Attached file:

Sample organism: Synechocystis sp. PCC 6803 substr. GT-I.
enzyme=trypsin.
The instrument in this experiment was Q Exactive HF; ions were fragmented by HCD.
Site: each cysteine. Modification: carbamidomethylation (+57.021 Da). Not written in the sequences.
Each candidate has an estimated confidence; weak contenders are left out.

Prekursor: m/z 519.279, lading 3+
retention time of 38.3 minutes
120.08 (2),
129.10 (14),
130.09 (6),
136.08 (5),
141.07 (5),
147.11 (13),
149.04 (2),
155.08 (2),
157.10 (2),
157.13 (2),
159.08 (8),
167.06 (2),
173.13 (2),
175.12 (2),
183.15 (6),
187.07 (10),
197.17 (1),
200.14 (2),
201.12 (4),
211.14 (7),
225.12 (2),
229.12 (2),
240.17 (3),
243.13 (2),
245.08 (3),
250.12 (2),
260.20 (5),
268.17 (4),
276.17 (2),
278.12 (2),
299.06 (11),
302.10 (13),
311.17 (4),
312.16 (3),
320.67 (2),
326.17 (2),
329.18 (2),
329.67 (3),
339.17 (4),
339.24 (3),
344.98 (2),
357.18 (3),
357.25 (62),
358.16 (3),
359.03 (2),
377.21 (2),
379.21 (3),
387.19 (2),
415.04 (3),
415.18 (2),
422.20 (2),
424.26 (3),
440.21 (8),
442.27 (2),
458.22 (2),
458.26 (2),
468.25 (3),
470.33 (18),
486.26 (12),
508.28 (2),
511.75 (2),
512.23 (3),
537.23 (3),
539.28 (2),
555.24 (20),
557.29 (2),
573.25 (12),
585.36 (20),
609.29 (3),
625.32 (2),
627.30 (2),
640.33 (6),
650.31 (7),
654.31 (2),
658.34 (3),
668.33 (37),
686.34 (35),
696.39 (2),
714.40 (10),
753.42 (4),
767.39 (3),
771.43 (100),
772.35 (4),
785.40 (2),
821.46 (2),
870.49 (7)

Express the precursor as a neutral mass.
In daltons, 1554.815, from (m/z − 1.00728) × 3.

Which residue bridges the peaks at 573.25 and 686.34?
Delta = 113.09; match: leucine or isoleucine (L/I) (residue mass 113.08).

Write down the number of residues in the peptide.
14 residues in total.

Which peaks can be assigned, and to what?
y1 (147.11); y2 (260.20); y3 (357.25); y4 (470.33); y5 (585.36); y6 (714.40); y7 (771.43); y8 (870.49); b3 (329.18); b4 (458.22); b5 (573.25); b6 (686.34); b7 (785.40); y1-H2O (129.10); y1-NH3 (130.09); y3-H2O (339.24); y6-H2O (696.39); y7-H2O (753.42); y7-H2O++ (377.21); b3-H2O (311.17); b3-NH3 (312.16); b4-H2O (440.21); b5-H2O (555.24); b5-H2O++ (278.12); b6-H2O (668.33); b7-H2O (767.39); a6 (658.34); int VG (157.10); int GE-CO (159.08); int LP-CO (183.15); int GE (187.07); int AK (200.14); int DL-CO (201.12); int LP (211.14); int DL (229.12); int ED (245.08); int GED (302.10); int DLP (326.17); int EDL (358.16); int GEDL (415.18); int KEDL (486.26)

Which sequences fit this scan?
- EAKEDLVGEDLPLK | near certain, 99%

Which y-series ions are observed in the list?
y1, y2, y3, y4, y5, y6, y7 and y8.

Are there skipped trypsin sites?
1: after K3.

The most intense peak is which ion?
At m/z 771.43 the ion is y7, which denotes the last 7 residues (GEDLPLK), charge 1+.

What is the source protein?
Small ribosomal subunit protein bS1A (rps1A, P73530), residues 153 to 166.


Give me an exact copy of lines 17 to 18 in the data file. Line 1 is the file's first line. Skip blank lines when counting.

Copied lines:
157.13 (2),
159.08 (8),